'M*A*S*H' Finale: History-Making Series Ending That Captivated The World
Loretta Swit, Mike Farrell, David Odgen, and Jaime Farr,and the Cast of M*A*S*H at the press conference for the show's final episode. (Photo by Ron Galella/Ron Galella Collection via Getty Images)
The final episode of M*A*S*H, aired on February 28, 1973, was a country- and generation-uniting event. Just as so many people can tell you what they were doing when they heard John F. Kennedy had been killed, millions and millions can recall tuning in at that exact moment to bid farewell to Alan Alda, Loretta Swit, Jamie Farr, Wayne Christopher, Mike Farrell, Gary Burghoff and the rest of the cast of the most successful sitcom in history. The episode, "Goodbye, Farewell and Amen," stands as the most-watched TV episode of all time, and given the fractured nature of entertainment in the 21st century, will likely hold that title forever.
Truly special television shows bring people together like a campfire. In the history of TV no show brought more people together for a single episode than the finale of M*A*S*H. “Goodbye, Farewell and Amen” was seen by more than an astonishing 106 million people.
To put that in perspective, the most recent TV series to garner even a tiny slice as much attention was Game of Thrones. Sporting dragons and sex, the finale of Game of Thrones only attracted 16.5 million viewers. That’s only 15 percent as many people who amassed on couches all over the country to watch M*A*S*H! Chances are we’ll never see anything like it again.
M.A.S.H Created The Dramedy
Today, the blending of comedy and drama occurs in just about every show. However, back in the day, few show producers utilized such a merger. In fact, CBS executives were constantly badgering the producers of M*A*S*H regarding the heavy nature of some of the show’s plots.
One point of contention was whether or not to use a laugh track. The creators, Gene Reynolds and Larry Gelbart did not want a laugh track but ultimately gave in to a “chuckle track.” Perhaps most unbelievably, executives almost canceled the show after the first season. Luckily for them, they didn’t as commercials during the finale sold for $450,000, more than ads for some slots in the Super Bowl that year. In today’s money that’s nearly 1.2 million for 30 seconds.
Millions Held It In For M*A*S*H
As we mentioned, no TV show in history attracted so many viewers. But just as incredibly no event in New York City history made a million people hold off going to the bathroom. According to engineers roughly a million people used the bathroom immediately following the end of M*A*S*H.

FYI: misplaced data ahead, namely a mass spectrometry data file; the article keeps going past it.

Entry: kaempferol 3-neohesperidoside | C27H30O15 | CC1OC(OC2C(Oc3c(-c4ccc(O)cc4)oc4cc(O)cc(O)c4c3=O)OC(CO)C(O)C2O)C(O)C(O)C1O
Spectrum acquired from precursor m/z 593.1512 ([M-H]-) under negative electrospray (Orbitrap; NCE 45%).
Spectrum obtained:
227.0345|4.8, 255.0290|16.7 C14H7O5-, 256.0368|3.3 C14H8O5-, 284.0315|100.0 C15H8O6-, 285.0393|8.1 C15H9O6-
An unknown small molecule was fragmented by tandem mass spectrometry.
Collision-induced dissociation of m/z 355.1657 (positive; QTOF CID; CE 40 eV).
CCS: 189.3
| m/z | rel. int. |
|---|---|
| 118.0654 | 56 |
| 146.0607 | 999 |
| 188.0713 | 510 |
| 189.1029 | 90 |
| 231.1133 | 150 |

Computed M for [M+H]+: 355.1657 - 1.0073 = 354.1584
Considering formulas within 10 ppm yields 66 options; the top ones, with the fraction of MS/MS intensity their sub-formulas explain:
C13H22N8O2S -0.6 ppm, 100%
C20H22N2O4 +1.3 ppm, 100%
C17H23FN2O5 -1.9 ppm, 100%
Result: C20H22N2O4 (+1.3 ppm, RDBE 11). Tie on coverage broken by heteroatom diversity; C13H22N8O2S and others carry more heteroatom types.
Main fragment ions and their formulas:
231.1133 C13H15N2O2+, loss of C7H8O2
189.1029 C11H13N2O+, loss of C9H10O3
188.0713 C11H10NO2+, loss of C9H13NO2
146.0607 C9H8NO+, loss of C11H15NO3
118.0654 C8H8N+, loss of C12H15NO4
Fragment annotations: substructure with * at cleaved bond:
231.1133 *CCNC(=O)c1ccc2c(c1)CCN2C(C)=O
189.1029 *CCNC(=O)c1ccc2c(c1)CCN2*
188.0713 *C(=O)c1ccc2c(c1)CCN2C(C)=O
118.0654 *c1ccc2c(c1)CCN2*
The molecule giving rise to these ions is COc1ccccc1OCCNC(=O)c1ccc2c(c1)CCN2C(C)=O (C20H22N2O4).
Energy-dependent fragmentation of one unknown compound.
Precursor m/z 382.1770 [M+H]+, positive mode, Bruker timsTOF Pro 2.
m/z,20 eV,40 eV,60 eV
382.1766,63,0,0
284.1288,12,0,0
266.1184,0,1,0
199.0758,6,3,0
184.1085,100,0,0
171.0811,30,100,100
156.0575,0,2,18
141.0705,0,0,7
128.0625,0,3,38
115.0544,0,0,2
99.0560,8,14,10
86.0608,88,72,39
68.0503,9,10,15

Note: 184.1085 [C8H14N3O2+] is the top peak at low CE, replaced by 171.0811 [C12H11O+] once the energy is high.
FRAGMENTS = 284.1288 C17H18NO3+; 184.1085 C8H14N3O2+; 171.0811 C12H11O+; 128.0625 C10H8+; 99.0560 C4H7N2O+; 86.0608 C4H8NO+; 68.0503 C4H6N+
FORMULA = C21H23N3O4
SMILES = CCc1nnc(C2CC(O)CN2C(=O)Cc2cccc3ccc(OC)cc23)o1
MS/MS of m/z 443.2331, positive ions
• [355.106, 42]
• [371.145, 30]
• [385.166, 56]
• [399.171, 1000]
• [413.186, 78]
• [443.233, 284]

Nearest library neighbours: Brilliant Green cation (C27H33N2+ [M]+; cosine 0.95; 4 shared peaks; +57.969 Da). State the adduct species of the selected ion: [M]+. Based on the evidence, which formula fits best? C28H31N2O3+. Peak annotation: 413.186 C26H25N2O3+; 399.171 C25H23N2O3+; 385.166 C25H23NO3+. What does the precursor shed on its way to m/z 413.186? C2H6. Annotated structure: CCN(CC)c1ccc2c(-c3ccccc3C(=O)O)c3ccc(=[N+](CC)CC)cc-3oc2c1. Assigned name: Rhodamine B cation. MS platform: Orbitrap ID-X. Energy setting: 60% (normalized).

That surge rushed 6.7 million gallons of water through the sewers of the City that never sleeps. Peter Barrett, a spokesman for the city’s Department of Environmental Protection, told UPI, “In speaking to engineers who’ve been around 30 or 40 years, they haven’t encountered anything like this before.”
20 Million People Showed Up Just For The End
M*A*S*H was such an influential show that millions of people popped in just to see the end, even though they evidently weren’t following week to week. The rating for the final six minutes peaked at 121.6 million. The only televised events that come close to that are Super Bowls and that’s not actually a fair comparison.
That’s because the only Super Bowl that bests the M*A*S*H finale was the 2010 game between the Indianapolis Colts and the New Orleans Saints. However, in 1983 there were only 83.3 million homes with TVs compared to 115 million homes in 2010. By percentage, M*A*S*H blew even Super Bowls out of the water. In considering the massive gap in televisions, that Super Bowl only outrated the M*A*S*H finale by 500,000.
A Creative Masterpiece
Anyone who watched Game of Thrones or Lost knows that ending a popular TV show is nearly impossible. Giving each character a proper send-off and satisfying millions of people while tying up all the loose ends amounts to mission impossible. Amazingly, M*A*S*H pulled it off with eight different people contributing to the writing process. Typically, when there are that many cooks in the kitchen a dumpster fire follows. That wasn’t the case with M*A*S*H.
Each character who had wormed their way into the hearts of Americans earned a send-off in heartwarming or gut-wrenching fashion. That twist of happiness and tears was emblematic of the show. To the credit of the cast, that episode was not filmed last. So the evocative emotions of each actor were pure theatrical talent. They still filmed other episodes of the final season after the finale. Hats off to the cast and crew of one of the greatest shows in history.
Tags: Alan Alda | MASH | Remember This?... | Sitcoms | TV From The 1980s | TV In The 1970s | US Military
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